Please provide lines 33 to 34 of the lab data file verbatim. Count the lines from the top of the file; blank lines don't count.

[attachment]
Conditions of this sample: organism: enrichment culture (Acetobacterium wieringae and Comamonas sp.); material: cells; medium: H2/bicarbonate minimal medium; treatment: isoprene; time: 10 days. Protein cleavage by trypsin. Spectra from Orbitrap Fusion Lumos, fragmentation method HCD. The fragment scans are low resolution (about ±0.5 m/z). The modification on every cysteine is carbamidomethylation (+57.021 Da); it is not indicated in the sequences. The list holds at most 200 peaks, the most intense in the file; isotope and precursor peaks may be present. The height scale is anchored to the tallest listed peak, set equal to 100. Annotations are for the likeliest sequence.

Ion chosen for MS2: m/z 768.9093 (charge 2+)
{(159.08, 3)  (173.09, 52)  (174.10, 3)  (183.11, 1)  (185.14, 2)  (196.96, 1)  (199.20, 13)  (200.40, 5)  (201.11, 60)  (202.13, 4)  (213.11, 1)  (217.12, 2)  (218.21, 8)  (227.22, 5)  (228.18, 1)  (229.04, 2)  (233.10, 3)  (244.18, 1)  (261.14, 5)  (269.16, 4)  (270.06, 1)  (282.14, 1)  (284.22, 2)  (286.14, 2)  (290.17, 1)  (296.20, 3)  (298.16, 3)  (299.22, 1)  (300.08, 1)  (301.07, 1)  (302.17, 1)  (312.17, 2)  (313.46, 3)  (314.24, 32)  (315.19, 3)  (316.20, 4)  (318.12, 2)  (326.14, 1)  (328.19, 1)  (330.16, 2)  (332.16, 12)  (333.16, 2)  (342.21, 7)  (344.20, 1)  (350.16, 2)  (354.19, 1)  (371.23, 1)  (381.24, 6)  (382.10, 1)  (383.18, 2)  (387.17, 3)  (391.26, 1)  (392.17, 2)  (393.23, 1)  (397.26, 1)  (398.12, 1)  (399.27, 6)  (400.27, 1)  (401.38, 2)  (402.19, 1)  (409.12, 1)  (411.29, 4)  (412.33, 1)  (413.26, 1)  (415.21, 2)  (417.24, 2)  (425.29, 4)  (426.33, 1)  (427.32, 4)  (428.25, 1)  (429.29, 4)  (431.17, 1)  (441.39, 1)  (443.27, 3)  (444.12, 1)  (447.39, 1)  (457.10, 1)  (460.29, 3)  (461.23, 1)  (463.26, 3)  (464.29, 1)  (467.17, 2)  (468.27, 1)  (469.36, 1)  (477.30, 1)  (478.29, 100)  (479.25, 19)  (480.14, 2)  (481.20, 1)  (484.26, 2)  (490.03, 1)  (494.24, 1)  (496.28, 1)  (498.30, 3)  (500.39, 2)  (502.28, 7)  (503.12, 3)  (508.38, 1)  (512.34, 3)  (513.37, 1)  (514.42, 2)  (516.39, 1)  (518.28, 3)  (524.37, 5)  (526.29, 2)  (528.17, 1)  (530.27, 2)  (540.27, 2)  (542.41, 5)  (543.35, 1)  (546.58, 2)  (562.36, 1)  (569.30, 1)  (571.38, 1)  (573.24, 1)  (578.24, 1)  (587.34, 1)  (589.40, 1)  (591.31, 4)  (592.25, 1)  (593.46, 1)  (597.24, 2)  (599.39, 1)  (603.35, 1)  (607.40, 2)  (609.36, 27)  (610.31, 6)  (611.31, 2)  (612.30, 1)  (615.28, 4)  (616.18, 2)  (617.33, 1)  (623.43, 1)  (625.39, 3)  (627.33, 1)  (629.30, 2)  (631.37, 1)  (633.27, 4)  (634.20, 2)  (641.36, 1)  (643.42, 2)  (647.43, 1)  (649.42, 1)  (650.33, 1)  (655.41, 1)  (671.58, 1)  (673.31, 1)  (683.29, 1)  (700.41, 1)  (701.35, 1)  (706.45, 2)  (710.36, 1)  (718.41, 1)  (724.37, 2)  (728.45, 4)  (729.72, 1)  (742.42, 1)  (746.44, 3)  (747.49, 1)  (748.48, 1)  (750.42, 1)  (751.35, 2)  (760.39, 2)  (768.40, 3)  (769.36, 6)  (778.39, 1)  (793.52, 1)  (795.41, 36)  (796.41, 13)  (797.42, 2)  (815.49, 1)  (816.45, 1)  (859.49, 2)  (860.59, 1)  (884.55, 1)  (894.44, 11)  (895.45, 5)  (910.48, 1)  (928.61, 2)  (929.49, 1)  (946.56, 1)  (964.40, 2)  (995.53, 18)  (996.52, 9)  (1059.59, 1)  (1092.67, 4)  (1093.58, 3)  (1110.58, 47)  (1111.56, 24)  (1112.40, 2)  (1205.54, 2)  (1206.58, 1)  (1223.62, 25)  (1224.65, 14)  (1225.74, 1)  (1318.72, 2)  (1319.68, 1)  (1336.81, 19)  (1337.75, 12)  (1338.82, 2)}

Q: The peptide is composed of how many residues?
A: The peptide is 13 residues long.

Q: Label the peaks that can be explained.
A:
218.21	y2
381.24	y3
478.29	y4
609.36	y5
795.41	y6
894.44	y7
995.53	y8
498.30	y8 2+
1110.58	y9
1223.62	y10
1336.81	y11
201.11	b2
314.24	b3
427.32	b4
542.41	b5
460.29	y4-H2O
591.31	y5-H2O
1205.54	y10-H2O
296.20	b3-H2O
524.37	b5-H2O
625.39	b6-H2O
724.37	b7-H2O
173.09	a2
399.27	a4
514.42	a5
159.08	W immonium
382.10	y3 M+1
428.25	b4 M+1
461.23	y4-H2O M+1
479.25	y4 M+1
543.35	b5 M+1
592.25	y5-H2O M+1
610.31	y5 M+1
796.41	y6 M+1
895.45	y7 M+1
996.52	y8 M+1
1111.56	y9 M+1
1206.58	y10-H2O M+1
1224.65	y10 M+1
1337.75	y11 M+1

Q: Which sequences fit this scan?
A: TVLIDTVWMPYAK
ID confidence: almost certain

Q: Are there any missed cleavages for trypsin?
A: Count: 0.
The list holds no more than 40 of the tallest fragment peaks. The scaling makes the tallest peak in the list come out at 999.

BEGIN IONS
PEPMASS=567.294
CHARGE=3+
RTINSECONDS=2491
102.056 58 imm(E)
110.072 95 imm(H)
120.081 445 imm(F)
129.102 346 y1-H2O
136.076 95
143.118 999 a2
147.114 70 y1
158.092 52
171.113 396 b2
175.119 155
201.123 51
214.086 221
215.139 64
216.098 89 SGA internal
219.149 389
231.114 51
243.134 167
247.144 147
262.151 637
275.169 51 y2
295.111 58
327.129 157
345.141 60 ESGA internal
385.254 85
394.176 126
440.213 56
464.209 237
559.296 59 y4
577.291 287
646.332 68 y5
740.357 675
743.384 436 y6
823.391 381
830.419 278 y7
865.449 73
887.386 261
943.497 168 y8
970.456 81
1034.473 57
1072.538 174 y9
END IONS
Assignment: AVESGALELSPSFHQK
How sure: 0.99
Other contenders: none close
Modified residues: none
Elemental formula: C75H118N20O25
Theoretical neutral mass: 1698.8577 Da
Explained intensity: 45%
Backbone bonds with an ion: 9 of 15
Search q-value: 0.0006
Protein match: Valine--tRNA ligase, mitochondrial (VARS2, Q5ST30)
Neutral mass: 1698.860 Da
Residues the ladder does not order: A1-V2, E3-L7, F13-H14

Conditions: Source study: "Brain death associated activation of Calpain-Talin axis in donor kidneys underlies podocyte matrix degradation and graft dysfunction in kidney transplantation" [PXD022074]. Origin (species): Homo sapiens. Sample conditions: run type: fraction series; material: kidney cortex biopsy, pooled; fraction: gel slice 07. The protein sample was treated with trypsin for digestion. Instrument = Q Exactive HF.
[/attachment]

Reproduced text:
159.08	W immonium
382.10	y3 M+1